How to Establish a Sustainable Work CultureJuly 11, 2019
Read our article about creating and sustaining an ethical workplace culture and the role of culture in sustainable development.
This article is part of a series where we’re covering why sustainability in the workplace is so important and how you can be the leader for sustainability in your company. To learn more about what sustainability in the workplace means, you can read our first two series posts on how to define your workplace, how to get organized with technology, and how to gather feedback, here:
- How to Achieve Sustainability by Defining Your Workplace
- Becoming More Sustainable Through Technology & Organization
- How to Gather Feedback in Your Company for Improved Sustainability
- Building a Sustainable Business Through Employee Appreciation
In the fifth installment of this series, we’re culminating everything learned from the previous articles and rolling it all into how to create a sustainable work culture in your business. Read on for information on creating and sustaining an ethical workplace culture and the role of culture in sustainable development.
How Does Culture Affect Sustainability?
Companies that wish to establish a culture of sustainability can refer to the topics we spoke about in previous articles. Defining your workplace, implementing systems of alignment and organization, getting feedback, and expressing appreciation are all factors that contribute to work culture. When work culture is unhealthy or negative, it can heavily impact business sustainability through impaired communication, lack of trust between employees, and little to no visibility between departments.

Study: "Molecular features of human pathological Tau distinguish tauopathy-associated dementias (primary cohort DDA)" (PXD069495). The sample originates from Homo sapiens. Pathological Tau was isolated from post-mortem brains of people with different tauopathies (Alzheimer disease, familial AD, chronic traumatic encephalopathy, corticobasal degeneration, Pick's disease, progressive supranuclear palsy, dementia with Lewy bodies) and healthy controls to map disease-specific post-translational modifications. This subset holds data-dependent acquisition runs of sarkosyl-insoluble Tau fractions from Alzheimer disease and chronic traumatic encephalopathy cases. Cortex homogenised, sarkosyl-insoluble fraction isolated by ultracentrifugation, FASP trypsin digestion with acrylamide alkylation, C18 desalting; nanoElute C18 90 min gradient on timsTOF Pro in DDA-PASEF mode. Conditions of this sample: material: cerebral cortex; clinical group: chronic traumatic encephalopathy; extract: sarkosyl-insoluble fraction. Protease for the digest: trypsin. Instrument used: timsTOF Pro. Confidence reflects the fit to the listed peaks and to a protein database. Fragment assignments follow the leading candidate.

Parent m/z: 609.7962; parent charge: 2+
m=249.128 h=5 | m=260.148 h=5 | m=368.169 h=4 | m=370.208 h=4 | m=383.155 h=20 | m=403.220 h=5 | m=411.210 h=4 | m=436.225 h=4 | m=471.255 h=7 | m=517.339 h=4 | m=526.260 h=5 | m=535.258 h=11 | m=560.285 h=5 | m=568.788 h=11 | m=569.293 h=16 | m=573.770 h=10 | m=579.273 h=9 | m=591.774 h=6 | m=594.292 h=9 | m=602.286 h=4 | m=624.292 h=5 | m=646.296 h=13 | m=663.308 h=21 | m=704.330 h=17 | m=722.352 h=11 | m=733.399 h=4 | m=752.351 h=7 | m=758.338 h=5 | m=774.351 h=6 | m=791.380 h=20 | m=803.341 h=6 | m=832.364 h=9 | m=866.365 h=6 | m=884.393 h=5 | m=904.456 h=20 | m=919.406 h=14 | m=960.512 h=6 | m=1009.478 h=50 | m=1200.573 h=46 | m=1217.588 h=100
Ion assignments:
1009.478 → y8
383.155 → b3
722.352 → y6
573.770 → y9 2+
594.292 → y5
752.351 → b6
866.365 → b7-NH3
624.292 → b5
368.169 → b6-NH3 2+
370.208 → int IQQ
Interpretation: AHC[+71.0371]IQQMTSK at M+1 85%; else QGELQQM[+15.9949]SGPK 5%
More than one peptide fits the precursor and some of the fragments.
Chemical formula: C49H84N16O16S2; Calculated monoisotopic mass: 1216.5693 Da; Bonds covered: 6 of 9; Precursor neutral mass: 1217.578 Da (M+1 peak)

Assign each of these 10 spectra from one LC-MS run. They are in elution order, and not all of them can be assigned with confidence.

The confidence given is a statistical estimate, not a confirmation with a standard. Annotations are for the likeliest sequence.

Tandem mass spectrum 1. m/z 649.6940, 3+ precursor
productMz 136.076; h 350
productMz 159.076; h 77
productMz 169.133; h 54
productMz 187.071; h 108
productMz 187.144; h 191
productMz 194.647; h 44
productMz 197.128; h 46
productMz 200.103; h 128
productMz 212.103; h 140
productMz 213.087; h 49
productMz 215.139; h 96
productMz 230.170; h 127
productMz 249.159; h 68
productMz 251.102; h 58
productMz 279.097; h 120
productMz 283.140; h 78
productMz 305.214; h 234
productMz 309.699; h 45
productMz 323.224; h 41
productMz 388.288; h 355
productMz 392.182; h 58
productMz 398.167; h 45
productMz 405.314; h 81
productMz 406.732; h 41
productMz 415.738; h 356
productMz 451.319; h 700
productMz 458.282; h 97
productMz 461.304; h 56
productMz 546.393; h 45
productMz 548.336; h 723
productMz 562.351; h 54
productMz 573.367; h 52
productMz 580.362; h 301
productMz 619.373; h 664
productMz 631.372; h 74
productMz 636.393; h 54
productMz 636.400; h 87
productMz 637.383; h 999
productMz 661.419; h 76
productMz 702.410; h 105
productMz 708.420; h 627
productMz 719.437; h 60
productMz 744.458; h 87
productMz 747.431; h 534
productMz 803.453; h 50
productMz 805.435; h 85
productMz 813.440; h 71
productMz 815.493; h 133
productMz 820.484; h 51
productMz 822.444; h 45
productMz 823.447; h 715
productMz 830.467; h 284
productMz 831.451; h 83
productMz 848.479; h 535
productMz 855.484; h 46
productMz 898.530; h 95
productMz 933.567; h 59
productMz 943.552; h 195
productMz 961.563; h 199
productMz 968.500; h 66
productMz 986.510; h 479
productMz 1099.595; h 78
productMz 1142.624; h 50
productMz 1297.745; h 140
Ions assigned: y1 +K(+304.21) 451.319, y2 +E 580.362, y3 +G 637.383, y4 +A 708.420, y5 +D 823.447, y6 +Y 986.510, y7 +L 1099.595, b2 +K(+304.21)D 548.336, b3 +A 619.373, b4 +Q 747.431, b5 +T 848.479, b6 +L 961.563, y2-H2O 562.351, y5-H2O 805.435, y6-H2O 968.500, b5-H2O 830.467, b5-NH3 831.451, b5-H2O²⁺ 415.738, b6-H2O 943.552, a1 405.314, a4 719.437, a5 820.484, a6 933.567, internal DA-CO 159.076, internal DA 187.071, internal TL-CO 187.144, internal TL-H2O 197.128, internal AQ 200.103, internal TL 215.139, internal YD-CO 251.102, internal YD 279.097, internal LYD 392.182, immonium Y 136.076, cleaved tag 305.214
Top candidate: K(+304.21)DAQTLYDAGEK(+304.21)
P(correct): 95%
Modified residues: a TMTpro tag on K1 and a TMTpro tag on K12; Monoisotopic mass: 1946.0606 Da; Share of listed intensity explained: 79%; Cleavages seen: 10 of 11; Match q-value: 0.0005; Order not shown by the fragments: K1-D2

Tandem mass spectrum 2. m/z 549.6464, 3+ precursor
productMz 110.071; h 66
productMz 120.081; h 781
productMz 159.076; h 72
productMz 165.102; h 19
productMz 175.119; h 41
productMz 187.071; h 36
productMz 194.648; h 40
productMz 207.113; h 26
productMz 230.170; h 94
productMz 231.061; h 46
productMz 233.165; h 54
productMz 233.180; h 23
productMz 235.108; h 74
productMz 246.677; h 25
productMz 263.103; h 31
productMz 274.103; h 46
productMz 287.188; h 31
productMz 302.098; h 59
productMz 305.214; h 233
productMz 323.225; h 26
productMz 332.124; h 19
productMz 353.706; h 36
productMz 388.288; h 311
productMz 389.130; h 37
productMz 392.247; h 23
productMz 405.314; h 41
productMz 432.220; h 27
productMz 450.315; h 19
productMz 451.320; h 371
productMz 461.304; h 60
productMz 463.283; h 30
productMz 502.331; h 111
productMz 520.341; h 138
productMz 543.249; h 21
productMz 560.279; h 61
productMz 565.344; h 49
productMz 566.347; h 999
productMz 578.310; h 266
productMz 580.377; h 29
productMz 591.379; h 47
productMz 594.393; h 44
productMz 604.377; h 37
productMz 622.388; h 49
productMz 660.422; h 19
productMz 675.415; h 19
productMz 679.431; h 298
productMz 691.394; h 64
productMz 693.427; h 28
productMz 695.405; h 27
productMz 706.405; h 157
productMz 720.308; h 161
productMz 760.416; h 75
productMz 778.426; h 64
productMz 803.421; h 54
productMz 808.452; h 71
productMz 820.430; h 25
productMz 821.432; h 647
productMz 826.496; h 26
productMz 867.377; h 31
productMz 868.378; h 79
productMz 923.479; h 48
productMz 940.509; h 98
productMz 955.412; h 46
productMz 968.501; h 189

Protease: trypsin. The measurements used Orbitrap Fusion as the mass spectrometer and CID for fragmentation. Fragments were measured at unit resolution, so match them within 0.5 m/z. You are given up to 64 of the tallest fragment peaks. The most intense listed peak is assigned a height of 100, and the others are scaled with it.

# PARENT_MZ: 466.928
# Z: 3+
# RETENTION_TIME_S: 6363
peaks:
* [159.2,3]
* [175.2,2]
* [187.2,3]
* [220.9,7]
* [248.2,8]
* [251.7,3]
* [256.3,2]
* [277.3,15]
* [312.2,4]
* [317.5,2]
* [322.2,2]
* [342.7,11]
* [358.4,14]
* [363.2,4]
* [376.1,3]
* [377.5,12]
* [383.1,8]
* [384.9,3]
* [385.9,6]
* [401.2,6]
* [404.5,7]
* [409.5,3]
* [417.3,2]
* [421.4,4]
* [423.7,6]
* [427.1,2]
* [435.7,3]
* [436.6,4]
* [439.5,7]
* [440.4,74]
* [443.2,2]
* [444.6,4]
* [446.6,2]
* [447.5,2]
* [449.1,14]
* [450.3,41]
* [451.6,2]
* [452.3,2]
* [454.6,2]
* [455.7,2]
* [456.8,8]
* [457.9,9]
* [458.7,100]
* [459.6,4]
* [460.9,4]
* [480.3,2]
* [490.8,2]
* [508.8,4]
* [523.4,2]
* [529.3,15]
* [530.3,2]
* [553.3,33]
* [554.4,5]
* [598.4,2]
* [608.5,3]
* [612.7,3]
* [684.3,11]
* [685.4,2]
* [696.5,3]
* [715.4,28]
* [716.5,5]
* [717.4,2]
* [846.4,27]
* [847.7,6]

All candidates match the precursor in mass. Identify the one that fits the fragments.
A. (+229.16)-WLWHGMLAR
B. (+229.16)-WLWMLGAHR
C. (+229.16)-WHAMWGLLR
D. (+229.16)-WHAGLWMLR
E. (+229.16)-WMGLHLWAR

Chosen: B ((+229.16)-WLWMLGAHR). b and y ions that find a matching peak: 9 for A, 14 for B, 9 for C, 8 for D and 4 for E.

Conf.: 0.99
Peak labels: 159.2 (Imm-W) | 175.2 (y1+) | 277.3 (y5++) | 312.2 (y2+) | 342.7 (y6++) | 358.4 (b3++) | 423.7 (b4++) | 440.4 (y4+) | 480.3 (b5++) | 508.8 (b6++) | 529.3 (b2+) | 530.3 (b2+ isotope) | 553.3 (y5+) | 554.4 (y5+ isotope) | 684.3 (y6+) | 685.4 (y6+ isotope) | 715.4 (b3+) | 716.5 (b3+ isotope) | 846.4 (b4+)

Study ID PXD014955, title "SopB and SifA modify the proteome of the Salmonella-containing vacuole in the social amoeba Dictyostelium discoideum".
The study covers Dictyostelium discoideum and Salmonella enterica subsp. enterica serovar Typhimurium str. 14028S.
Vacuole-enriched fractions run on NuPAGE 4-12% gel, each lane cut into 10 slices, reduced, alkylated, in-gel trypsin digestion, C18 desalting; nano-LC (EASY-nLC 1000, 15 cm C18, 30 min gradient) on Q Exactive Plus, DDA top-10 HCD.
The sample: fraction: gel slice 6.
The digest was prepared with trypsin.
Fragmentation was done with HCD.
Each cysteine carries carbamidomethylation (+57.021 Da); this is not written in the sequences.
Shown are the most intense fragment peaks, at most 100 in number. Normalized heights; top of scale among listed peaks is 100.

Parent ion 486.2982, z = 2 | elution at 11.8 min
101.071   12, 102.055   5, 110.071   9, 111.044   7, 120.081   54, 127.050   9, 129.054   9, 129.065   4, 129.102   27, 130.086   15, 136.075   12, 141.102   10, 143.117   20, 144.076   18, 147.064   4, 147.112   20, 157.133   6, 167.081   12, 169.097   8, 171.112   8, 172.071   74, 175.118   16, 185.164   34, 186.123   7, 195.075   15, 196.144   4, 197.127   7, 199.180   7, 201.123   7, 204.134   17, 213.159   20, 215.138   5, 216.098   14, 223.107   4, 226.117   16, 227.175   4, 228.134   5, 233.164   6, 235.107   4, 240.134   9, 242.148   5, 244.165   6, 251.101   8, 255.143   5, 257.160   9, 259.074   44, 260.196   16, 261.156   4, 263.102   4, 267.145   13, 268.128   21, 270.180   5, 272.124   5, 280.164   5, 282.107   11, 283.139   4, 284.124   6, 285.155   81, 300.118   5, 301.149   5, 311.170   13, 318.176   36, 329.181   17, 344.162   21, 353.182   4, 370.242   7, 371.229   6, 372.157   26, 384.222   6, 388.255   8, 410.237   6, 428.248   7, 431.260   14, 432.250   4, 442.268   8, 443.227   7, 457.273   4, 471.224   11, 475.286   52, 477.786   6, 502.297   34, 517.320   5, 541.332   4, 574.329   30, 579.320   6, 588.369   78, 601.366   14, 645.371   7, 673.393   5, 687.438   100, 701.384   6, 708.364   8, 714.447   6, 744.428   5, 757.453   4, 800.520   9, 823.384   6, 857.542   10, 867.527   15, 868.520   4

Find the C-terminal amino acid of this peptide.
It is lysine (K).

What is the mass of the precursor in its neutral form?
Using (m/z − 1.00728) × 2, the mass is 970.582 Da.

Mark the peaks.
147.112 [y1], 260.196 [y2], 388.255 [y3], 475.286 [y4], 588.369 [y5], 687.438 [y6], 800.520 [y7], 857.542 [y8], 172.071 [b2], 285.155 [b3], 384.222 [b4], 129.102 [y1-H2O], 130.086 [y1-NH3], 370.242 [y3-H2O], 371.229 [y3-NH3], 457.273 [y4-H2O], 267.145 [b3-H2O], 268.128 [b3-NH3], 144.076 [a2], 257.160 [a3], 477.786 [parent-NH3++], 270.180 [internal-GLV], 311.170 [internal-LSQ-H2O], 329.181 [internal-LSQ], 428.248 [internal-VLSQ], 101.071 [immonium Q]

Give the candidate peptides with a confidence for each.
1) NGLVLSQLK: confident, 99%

A study conducted by Columbia University found that companies with a “high” company culture had a turnover rate of 13.9% and companies with “low” work cultures had turnover rates of 48.4%. That’s a huge difference!
What is work culture?
In general, work culture is the set beliefs, ideological philosophies, thought processes, and attitudes held by the people that make up a business or an organization. Work culture may arise organically on its own, or it can be framed and influenced by company practices and policies.
There is an important balance to be had in trying to influence the work culture of your business to be positive and promote trust while also allowing employees and managers the freedom to bring in their own elements into work culture, too. In short, work culture refers to the collective personality of an organization.
Characteristics of a Healthy Work Culture
According to Warwick, happy employees were 12% more productive than employees who cited unhappiness in their roles, and much of workplace happiness can be credited to work culture. Here are important characteristics of healthy work culture you should know and ways to sustain a healthy work culture:
Companies that foster open communication, from feedback to showing appreciation, will likely have happier employees in the workplace. When there are no opportunities to give feedback on how to improve, receive constructive criticism, or if positive affirmations are not encouraged, it can lead to a breakdown in communication and overall bad work culture as a result.